Data from the Dallas Fed’s Texas manufacturing outlook survey actually fell slightly in August, as the production index fell to 29.3 from 29.4 in the previous month. However, the readings coming out of Dallas have been elevated throughout the past year, dipping below 15 just once over that time frame. The Texas economy has been boosted by the resurgence of the energy sector in recent quarters, which has helped yield some of the strong manufacturing readings. As oil prices have stabilized over the past couple of months, some of the growth in energy investment may be tapering off. Still, the manufacturing sector in the state remains quite strong midway through the 3rd quarter.
Weakness is Mid-Atlantic, Midwest
All was not positive on the manufacturing front however. The Philadelphia Fed’s manufacturing outlook index, which covers most of Pennsylvania and Delaware, plunged 14 points to 11.9 in August. This marks the lowest value of the index in nearly two years as new orders plummeted 22 points in this most recent release. Growth conditions still point to an expansion in overall activity, but the pace of expansion appears to have slowed considerably.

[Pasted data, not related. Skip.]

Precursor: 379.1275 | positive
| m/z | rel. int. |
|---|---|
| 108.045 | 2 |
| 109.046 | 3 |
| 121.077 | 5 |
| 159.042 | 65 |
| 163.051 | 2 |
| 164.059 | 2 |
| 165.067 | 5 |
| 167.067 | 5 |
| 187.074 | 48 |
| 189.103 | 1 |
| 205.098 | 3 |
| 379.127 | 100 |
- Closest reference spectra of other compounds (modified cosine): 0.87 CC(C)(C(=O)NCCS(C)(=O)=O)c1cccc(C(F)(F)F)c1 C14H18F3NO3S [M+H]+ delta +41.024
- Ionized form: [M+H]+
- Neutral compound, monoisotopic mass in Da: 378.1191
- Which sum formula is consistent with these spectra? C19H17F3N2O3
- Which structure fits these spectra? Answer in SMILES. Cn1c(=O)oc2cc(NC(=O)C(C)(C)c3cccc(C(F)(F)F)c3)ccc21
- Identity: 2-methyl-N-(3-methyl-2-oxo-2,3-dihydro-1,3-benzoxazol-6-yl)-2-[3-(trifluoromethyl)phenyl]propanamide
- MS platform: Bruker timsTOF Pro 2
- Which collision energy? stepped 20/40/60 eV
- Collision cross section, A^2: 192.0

The Kansas City Fed reported a similar situation, as activity in America’s breadbasket decelerated in August. The Tenth District’s manufacturing index tumbled 11 points to 14 in August. This is down considerably from the gaudy numbers seen in the 2nd quarter, but is roughly in line with readings from earlier in the year where the manufacturing index hovered in the mid-teens.
All in all, the regional reports suggest a manufacturing sector in the US economy that is still expanding, but may be growing at a slower pace than what was seen earlier in the year. Considering how strong the economy was overall in the 2nd quarter, this is not necessarily a cause for alarm. Manufacturers appeared to be growing at an unsustainable pace in the middle of the year, and a slight pullback in overall activity is likely just a return to more normal solid growth.
Responses highlight tariff concerns, trucking capacity